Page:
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Taking on Tarnish
Now that manufacturers offer tarnish-resistant pieces, jewelers are taking more of a shine to silver.

“How did you know that going to America to teach was the right thing to do?” a student asked a Japanese Zen master who had spent years struggling for an audience. “Imagine if you were an engineer and you thought of a way to make automobiles run on air,” he answered. “You’d call that a million-dollar idea, wouldn’t you? Well, my million-dollar idea was to spread Buddhism in America. Whatever one’s million-dollar idea, they have a way of becoming one’s mission in life.”

That’s exactly how the idea of producing silver jewelry using a break-through anti-tarnish alloy enriched with platinum struck Roberto Martinez when he first heard it in 2003. Four years later, the San Clemente, California, manufacturer has spent nearly $1 million on his “million dollar idea” and is poised for a major mass-market introduction of his designs using the alloy he trademarked as “Platifina.” Martinez, who says he is bound by a confidentiality agreement, won’t reveal the name of the company that now believes as much in Platifina as he does. All he’ll say is that the alloy’s future is big—and it’s now.

Supporters are not surprised to hear that Platifina is on the verge of success. Alloys that bid adieu to tarnish or, at least make it unwelcome for long periods, are starting to appear in encouraging numbers.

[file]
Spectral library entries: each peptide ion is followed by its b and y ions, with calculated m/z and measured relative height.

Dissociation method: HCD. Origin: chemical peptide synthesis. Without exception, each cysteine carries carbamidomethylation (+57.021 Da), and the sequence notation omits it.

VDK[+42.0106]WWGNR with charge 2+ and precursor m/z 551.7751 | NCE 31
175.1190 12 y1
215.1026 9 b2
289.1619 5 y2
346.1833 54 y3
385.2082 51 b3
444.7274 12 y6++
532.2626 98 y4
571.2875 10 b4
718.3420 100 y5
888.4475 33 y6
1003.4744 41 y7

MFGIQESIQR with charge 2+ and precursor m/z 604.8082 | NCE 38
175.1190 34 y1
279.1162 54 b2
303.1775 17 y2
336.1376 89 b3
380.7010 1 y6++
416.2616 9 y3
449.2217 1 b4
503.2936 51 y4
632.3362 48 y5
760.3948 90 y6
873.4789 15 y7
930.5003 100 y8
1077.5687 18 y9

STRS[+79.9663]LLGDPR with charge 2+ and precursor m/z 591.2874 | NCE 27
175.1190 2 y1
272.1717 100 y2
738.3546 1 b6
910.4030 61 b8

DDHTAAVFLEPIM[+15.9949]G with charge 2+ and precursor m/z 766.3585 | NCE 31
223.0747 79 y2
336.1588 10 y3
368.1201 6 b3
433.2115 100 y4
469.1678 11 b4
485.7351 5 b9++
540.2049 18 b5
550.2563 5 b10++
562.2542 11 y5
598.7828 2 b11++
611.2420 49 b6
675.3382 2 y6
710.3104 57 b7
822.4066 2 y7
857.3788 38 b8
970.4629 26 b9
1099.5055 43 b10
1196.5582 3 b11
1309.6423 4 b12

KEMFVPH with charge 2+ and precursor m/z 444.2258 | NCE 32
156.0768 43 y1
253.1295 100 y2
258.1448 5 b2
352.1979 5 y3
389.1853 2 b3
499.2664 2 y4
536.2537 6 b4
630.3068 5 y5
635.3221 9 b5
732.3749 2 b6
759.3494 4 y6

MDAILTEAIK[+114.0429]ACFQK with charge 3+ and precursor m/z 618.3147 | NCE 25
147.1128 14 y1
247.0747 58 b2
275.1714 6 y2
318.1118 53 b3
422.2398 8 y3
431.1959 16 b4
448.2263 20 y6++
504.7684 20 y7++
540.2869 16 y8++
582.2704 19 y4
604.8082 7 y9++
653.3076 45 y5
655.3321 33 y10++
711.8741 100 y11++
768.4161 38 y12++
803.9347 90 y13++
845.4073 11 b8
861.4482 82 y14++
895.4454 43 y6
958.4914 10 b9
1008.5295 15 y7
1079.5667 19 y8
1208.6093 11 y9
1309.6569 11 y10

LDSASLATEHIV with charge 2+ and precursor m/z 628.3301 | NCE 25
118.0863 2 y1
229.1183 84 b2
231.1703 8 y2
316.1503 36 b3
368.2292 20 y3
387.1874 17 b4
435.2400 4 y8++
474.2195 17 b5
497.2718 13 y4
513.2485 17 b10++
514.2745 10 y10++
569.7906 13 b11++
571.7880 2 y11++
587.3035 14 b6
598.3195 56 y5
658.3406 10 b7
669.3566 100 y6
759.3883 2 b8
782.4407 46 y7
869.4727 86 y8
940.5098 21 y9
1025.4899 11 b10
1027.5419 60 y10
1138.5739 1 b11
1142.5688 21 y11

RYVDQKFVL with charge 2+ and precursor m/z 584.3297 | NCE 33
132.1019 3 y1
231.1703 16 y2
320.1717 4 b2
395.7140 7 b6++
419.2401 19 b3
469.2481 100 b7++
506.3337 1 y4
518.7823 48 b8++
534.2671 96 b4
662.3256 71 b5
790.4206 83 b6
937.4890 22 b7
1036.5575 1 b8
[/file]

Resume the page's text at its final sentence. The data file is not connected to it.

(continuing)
“There’s a wide array of alternatives to conventional quick-tarnishing sterling, and I think the industry is finally getting into an exploratory mood about them,” says Chuck Bennett, director of manufacturing at ABI Precious Metals, Carson, California. Bennett ought to know. His company developed the alloy Martinez branded as Platifina—plus many others.

Suddenly, designers and jewelers have open minds and pocketbooks about tarnish-resistant silvers—even though they cost a little, and sometimes a lot, more than standard .925 alloys. That new diversity of tarnish-resistant silver alloys is quickly creating a sizeable new segment of silver bugs among jewelers. Some, like Mark and Monika Clodius, are even using extended-shine silver as part of a repositioning of their stores. Since opening their store Clodius & Company, Rockford, Illinois, in 2000, the Clodiuses have expanded it twice—first from 860 to 3,000 square feet in 2003 and are currently expanding to 6,700 square feet. In seven years time, their store has mushroomed from boutique to behemoth.

What are the Clodiuses going to do with more than twice the space they had before? First and foremost, the pair will make room for more silver—10 to 12 tower cases of it beckoning to the younger shoppers they draw to their store.

Of course, the couple has other high priorities, like a much enlarged bridal department. But silver tops the list as far as their greatly expanded inventory capacity. Why? Silver is the perfect precious metal for a store like his, designed to serve the middle market that furnishes most of the big spenders in his trade area. “Rockford still has plenty of blue collar plus some white collar,” says Mark Clodius. “So while we, like most independents, find it prudent to cater to the high end, we have to face the fact that the bulk of our sales are under $500 and that most of our customers are price point driven.” Monika adds, “Silver allows us to offer high-fashion fine jewelry in a wide range of affordable options starting from straight sterling to combinations of sterling and 18k gold.”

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